Chi Virginis

From Wikipedia, the free encyclopedia
Jump to: navigation, search
Chi Virginis
Diagram showing star positions and boundaries of the Virgo constellation and its surroundings
Cercle rouge 100%.svg

Location of χ Virginis (circled)
Observation data
Epoch J2000.0      Equinox J2000.0
Constellation Virgo
Right ascension 12h 39m 14.76703s[1]
Declination –07° 59′ 44.0324″[1]
Apparent magnitude (V) 4.652[2]
Spectral type K2 III[3]
U−B color index +1.389[2]
B−V color index +1.239[2]
Radial velocity (Rv) –19.7[4] km/s
Proper motion (μ) RA: –77.13[1] mas/yr
Dec.: –24.73[1] mas/yr
Parallax (π) 11.11 ± 0.29[1] mas
Distance 294 ± 8 ly
(90 ± 2 pc)
Absolute magnitude (MV) −0.29 ± 0.19[5]
Mass 2.17 ± 0.28[6] M
Radius 23[7] R
Luminosity 182[7] L
Surface gravity (log g) 2.5[7] cgs
Temperature 4,395[7] K
Metallicity 0.06[7]
Rotational velocity (v sin i) 3.9[7] km/s
Age 0.86 ± 0.34[5] Gyr
Other designations
26 Virginis, BD–07°3452, GC 17227, GCRV 7604, HD 110014, HIP 61740, HR 4813, PPM 195694, SAO 138892.[8]
Database references
Exoplanet Archive data
Extrasolar Planets

Chi Virginis (χ Vir, χ Virginis) is a double star in the constellation Virgo. Based upon parallax measurements, it is approximately 294 light-years (90 parsecs) from Earth.[1] It has an apparent visual magnitude of 4.65,[2] which is bright enough to be seen with the unaided eye under suitable viewing conditions.

This star has a stellar classification of K2 III,[3] with the luminosity class 'III' indicating that this is a giant star that has consumed the hydrogen at its core and evolved away from the main sequence. It has a mass about double that of the Sun[6] and has expanded to 23 times the Sun's radius, giving it a luminosity of 182 times the luminosity of the Sun.[7] The effective temperature of the star's outer envelope is about 4,395 K,[7] which gives the star the orange hue typical of K-type stars.[9] The abundance of elements other than hydrogen and helium, what astronomers term the star's metallicity, is slightly higher than in the Sun.[7]

This star has three optical companions. At an angular separation of 173.1 arcseconds is a magnitude +9.1 star, which is of spectral type K0. A 10th magnitude star is located 221.2 arcseconds away, and the third is a magnitude +9.1 K2 star 321.2 arcseconds away. None of these have been confirmed as a physical companion.[10]

In July 2009, it was discovered that Chi Virginis has a massive planet with a high orbital eccentricity of 0.46. It is orbiting with a period of about 835 days and has a mass at least 11 times greater than Jupiter. There are indications of a second planet orbiting with a period of 130 days, but this has not been firmly established.[11] But on 19 August 2015, the existence of a second planet (about three times bigger than Jupiter and having an orbit roughly that of Venus) was confirmed by a Chilean astronomer.[12]

The Chi Virginis planetary system
(in order from star)
Mass Semimajor axis
Orbital period
Eccentricity Inclination Radius
b ≥11.09 ± 1 MJ 2.14 ± 0.03 835.477 ± 6 0.462 ± 0.069

See also[edit]


  1. ^ a b c d e f van Leeuwen, F. (2007). "Validation of the new Hipparcos reduction". Astronomy and Astrophysics. 474 (2): 653–664. arXiv:0708.1752Freely accessible. Bibcode:2007A&A...474..653V. doi:10.1051/0004-6361:20078357.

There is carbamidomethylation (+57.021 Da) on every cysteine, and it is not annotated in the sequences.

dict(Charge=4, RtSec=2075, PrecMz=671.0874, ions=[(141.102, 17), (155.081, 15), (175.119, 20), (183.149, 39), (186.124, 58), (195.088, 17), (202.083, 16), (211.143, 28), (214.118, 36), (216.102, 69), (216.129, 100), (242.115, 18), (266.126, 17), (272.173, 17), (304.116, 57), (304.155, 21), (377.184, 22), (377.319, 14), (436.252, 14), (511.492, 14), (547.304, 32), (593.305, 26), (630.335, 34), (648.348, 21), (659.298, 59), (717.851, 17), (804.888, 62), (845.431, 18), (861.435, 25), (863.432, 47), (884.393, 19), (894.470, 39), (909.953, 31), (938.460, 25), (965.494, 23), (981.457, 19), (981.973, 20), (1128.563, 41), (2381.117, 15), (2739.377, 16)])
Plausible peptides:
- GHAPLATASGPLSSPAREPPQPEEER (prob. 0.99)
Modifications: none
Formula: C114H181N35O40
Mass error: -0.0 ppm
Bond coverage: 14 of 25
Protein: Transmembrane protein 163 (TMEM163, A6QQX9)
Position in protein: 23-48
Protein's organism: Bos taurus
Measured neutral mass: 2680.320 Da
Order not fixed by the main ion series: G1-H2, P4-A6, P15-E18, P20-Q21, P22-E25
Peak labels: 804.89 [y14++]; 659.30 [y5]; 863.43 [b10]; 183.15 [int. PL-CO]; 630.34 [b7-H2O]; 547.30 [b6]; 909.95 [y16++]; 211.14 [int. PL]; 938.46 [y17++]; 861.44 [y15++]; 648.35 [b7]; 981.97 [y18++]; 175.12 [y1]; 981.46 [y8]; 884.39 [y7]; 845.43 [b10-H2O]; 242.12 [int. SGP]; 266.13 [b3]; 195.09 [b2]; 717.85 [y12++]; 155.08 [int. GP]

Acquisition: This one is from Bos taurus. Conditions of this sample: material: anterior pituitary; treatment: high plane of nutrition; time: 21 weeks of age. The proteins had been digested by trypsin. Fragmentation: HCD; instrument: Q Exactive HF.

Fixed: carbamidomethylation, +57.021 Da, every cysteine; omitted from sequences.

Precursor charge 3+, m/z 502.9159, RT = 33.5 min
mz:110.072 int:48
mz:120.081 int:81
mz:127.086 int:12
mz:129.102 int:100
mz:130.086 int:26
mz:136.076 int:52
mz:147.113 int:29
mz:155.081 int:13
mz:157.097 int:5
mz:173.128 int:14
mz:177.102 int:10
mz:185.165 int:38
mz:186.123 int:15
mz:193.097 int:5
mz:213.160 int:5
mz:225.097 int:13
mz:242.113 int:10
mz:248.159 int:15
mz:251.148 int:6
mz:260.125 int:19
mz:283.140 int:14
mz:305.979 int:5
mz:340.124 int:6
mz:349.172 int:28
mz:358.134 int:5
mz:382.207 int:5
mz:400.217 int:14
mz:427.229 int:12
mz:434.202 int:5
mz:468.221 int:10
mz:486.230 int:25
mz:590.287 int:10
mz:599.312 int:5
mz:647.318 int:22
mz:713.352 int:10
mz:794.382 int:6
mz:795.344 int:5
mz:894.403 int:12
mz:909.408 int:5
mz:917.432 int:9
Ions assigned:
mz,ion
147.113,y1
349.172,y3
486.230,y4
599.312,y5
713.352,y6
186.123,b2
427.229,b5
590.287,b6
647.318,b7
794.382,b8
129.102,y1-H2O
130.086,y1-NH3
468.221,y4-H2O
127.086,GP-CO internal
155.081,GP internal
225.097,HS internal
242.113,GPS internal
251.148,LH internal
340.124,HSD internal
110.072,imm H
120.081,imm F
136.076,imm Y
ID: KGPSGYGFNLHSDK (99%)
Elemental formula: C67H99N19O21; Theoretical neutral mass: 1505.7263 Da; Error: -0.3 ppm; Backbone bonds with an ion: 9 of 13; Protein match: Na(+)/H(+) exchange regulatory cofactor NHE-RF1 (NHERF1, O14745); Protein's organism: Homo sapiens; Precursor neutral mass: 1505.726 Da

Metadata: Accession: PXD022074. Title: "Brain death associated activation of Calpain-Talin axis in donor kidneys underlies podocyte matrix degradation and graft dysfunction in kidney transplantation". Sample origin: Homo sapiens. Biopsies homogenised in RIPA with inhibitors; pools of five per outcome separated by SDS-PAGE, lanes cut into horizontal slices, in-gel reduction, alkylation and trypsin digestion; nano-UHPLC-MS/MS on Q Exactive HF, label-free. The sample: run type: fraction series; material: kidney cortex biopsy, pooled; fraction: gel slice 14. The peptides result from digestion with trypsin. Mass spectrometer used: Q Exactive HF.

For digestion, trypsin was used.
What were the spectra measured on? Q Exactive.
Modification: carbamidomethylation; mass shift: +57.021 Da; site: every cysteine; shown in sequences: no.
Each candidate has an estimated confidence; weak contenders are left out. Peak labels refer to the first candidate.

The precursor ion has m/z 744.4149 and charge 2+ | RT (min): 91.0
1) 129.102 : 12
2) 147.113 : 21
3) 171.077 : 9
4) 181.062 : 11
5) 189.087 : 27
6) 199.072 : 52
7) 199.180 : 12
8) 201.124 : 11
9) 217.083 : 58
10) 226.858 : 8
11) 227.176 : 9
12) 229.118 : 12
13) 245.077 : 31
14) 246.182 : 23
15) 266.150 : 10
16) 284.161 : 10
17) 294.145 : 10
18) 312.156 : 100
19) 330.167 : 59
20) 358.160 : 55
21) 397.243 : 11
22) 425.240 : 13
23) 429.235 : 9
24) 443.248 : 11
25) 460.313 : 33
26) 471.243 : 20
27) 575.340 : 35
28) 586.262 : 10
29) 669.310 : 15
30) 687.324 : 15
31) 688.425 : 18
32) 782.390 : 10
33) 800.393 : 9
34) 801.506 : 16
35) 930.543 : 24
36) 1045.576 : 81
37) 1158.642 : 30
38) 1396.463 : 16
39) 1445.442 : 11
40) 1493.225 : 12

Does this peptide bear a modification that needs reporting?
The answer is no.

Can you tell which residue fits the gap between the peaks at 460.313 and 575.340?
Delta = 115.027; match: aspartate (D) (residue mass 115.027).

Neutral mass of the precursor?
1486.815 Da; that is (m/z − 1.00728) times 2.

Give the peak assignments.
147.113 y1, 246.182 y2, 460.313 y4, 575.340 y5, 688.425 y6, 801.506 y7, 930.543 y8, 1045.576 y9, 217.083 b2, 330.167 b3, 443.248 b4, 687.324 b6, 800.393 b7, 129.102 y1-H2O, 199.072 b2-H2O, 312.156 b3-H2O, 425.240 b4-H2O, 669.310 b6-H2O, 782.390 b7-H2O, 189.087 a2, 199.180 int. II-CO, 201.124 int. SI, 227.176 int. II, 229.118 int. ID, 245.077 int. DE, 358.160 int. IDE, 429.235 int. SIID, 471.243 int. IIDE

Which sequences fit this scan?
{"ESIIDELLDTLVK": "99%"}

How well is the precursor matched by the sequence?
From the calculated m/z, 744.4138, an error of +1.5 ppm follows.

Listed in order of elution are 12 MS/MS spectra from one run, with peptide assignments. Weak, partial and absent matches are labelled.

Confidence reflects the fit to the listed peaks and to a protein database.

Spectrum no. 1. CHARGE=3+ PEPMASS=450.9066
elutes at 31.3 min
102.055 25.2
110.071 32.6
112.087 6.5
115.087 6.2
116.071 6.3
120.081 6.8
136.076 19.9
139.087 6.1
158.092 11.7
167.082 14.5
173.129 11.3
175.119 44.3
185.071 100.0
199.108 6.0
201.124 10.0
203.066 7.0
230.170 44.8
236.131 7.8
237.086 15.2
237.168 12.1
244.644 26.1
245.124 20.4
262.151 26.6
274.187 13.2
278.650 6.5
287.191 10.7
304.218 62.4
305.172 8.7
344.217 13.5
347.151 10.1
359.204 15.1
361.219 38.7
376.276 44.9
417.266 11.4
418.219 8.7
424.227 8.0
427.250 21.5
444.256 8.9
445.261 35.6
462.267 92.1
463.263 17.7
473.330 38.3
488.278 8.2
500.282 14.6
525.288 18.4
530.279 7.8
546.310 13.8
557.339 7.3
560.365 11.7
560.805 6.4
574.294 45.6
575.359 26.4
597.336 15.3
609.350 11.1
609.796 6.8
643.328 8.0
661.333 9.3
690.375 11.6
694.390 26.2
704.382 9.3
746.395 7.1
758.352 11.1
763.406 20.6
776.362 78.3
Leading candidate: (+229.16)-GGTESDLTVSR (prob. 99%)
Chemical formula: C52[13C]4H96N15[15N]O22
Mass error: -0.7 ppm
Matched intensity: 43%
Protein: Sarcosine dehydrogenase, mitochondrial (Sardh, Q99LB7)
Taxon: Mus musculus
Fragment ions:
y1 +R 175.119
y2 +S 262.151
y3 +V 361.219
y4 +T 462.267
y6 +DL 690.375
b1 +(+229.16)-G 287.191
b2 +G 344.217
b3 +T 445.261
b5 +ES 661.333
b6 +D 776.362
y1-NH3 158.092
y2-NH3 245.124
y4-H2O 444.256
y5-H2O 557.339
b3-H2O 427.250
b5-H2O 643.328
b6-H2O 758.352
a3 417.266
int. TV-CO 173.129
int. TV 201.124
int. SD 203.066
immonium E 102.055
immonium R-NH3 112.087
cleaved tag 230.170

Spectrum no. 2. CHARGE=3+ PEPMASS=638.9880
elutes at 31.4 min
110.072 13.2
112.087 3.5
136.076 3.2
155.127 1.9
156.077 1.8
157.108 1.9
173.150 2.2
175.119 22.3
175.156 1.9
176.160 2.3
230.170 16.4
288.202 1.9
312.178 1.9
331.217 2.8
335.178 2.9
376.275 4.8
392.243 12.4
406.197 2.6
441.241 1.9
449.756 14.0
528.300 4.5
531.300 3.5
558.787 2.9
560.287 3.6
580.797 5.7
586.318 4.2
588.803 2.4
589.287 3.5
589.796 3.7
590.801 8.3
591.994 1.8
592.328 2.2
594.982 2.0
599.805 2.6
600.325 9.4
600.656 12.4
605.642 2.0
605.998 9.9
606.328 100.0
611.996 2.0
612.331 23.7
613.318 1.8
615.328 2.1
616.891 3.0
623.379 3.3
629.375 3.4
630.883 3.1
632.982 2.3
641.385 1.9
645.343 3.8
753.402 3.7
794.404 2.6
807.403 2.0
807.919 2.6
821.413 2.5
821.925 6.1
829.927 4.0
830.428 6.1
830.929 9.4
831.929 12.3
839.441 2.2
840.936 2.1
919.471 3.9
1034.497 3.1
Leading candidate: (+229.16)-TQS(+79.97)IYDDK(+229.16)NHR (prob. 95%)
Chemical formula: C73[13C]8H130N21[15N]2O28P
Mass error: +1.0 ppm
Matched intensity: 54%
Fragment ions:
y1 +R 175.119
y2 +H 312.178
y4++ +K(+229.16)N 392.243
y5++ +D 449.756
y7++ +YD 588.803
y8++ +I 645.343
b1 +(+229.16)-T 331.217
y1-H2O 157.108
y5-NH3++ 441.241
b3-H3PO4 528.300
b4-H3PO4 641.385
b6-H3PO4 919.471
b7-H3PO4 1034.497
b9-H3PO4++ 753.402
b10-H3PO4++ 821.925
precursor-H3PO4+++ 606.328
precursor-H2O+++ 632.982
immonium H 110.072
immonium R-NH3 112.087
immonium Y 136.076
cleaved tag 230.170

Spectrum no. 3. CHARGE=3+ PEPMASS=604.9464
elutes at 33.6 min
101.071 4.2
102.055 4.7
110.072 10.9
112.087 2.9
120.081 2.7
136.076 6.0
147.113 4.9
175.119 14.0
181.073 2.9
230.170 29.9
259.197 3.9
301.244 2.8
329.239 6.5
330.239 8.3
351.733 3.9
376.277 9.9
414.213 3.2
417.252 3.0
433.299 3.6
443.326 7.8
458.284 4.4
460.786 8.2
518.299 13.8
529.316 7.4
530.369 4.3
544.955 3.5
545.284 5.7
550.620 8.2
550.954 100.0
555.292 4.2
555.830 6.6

2. ^ a b c d Gutierrez-Moreno, A.; et al. (1966), A System of photometric standards, 1, Publicaciones Universidad de Chile, Department de Astronomy, pp. 1–17, Bibcode:1966PDAUC...1....1G 
  3. ^ a b Buscombe, W. (1962), "Spectral classification of Southern fundamental stars", Mount Stromlo Observatory Mimeogram, 4, Bibcode:1962MtSOM...4....1B 
  4. ^ Wilson, R. E. (1953), General Catalogue of Stellar Radial Velocities, Carnegie Institute of Washington D.C., Bibcode:1953GCRV..C......0W 
  5. ^ a b da Silva, L.; et al. (2006), "Basic physical parameters of a selected sample of evolved stars", Astronomy and Astrophysics, 458 (2): 609–623, arXiv:astro-ph/0608160Freely accessible, Bibcode:2006A&A...458..609D, doi:10.1051/0004-6361:20065105 
  6. ^ a b Kunitomo, M.; et al. (2011), "Planet Engulfment by ~1.5–3 M Red Giants", The Astrophysical Journal, 737 (2): 66, arXiv:1106.2251Freely accessible, Bibcode:2011ApJ...737...66K, doi:10.1088/0004-637X/737/2/66 
  7. ^ a b c d e f g h i Massarotti, A.; Latham, D. W.; Stefanik, R. P.; Fogel, J. (2008), "Rotational and Radial Velocities for a Sample of 761 HIPPARCOS Giants and the Role of Binarity", The Astronomical Journal, 135 (1): 209–231, Bibcode:2008AJ....135..209M, doi:10.1088/0004-6256/135/1/209 
  8. ^ "chi Vir -- Star in double system", SIMBAD, Centre de Données astronomiques de Strasbourg, retrieved 2011-12-30 
  9. ^ "The Colour of Stars", Australia Telescope, Outreach and Education, Commonwealth Scientific and Industrial Research Organisation, December 21, 2004, archived from the original on 2012-03-10, retrieved 2012-01-16 
  10. ^ Eggleton, P. P.; Tokovinin, A. A. (2008), "A catalogue of multiplicity among bright stellar systems", Monthly Notices of the Royal Astronomical Society, 389 (2): 869–879, arXiv:0806.2878Freely accessible, Bibcode:2008MNRAS.389..869E, doi:10.1111/j.1365-2966.2008.13596.x 
  11. ^ de Medeiros, J. R.; et al. (2009), "A planet around the evolved intermediate-mass star HD 110014", Astronomy and Astrophysics, 504 (2): 617–623, Bibcode:2009A&A...504..617D, doi:10.1051/0004-6361/200911658 
  12. ^